Batavi (Germanic tribe)

Last updated
Funerary stela of one of Nero's Corporis Custodes, the imperial Germanic bodyguard. The bodyguard, Indus, was of the Batavian tribe. Funerary Stela Corporis Custodes.jpg
Funerary stela of one of Nero's Corporis Custodes, the imperial Germanic bodyguard. The bodyguard, Indus, was of the Batavian tribe.

The Batavi were an ancient Germanic [1] tribe that lived around the modern Dutch Rhine delta in the area that the Romans called Batavia, from the second half of the first century BC to the third century AD. The name is also applied to several military units employed by the Romans that were originally raised among the Batavi. The tribal name, probably a derivation from batawjō ("good island", from Germanic bat- "good, excellent," which is also in the English "better," and awjō "island, land near water"), refers to the region's fertility, today known as the fruitbasket of the Netherlands (the Betuwe).

Contents

Finds of wooden tablets show that at least some were literate.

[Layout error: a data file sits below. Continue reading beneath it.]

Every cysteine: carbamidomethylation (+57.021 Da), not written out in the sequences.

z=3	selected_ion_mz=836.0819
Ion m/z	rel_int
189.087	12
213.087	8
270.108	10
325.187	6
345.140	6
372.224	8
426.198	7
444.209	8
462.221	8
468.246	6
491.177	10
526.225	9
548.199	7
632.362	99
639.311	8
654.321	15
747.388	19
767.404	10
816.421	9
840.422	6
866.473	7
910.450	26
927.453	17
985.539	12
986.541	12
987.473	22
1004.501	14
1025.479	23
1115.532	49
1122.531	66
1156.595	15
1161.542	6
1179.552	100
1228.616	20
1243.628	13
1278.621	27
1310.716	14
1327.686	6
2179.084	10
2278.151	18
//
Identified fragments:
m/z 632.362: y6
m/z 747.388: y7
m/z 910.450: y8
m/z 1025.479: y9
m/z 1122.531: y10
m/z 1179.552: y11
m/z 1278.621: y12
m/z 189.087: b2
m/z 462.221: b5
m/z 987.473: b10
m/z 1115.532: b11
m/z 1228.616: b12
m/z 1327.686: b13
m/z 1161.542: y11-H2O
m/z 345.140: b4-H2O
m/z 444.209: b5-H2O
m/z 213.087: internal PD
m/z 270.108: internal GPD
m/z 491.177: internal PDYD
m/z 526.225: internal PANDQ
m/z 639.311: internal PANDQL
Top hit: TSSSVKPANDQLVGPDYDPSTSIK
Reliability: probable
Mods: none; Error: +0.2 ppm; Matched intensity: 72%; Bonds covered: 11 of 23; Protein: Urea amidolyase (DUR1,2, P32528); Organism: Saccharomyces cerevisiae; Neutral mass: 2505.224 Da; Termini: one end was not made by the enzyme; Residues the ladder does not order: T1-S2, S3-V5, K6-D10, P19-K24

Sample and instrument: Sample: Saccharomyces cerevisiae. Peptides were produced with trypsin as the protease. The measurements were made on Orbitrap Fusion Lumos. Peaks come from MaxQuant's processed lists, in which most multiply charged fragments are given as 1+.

Location

Germania 70 de.svg

The Batavi themselves are not mentioned by Julius Caesar in his commentary Commentarii de Bello Gallico , although he is often thought to have founded his dynasty's Germanic bodyguard, which was at least in later generations dominated by Batavi. But he did mention the "Batavian island" in the Rhine river. The island's easternmost point is at a split in the Rhine, one arm being the Waal the other the Lower Rhine/Old Rhine (hence the Latin name Insula Batavorum, "Island of the Batavi"). [2] Much later Tacitus wrote that they had originally been a tribe of the Chatti, a tribe in Germany also never mentioned by Caesar (unless they were his "Suebi"), who were forced by internal dissension to move to their new home. [3] The time when this happened is unknown, but Caesar does describe forced movements of tribes from the east in his time, such as the Usipetes and Tencteri.